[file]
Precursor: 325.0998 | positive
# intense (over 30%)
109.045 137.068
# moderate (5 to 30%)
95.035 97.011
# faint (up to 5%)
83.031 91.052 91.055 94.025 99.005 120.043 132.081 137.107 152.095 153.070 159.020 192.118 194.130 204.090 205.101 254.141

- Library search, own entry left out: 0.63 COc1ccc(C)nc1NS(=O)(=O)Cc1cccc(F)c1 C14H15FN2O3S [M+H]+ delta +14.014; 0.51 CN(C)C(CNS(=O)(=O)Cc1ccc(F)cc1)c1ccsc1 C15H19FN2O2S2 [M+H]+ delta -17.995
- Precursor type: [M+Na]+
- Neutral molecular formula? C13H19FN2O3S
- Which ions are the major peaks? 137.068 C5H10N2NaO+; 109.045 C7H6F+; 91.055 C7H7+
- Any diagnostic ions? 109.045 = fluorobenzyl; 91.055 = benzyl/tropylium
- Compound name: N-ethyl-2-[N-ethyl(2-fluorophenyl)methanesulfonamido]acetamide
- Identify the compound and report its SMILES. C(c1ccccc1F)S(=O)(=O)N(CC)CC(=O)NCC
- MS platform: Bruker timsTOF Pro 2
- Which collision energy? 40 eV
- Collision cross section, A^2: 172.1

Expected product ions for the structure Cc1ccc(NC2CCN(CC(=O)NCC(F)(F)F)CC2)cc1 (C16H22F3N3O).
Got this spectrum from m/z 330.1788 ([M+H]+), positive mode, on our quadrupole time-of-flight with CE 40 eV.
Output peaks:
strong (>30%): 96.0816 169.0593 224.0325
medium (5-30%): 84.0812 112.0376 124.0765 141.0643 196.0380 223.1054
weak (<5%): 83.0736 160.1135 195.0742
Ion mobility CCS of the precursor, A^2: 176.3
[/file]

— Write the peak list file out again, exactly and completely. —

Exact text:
Precursor: 325.0998 | positive
# intense (over 30%)
109.045 137.068
# moderate (5 to 30%)
95.035 97.011
# faint (up to 5%)
83.031 91.052 91.055 94.025 99.005 120.043 132.081 137.107 152.095 153.070 159.020 192.118 194.130 204.090 205.101 254.141

- Library search, own entry left out: 0.63 COc1ccc(C)nc1NS(=O)(=O)Cc1cccc(F)c1 C14H15FN2O3S [M+H]+ delta +14.014; 0.51 CN(C)C(CNS(=O)(=O)Cc1ccc(F)cc1)c1ccsc1 C15H19FN2O2S2 [M+H]+ delta -17.995
- Precursor type: [M+Na]+
- Neutral molecular formula? C13H19FN2O3S
- Which ions are the major peaks? 137.068 C5H10N2NaO+; 109.045 C7H6F+; 91.055 C7H7+
- Any diagnostic ions? 109.045 = fluorobenzyl; 91.055 = benzyl/tropylium
- Compound name: N-ethyl-2-[N-ethyl(2-fluorophenyl)methanesulfonamido]acetamide
- Identify the compound and report its SMILES. C(c1ccccc1F)S(=O)(=O)N(CC)CC(=O)NCC
- MS platform: Bruker timsTOF Pro 2
- Which collision energy? 40 eV
- Collision cross section, A^2: 172.1

Expected product ions for the structure Cc1ccc(NC2CCN(CC(=O)NCC(F)(F)F)CC2)cc1 (C16H22F3N3O).
Got this spectrum from m/z 330.1788 ([M+H]+), positive mode, on our quadrupole time-of-flight with CE 40 eV.
Output peaks:
strong (>30%): 96.0816 169.0593 224.0325
medium (5-30%): 84.0812 112.0376 124.0765 141.0643 196.0380 223.1054
weak (<5%): 83.0736 160.1135 195.0742
Ion mobility CCS of the precursor, A^2: 176.3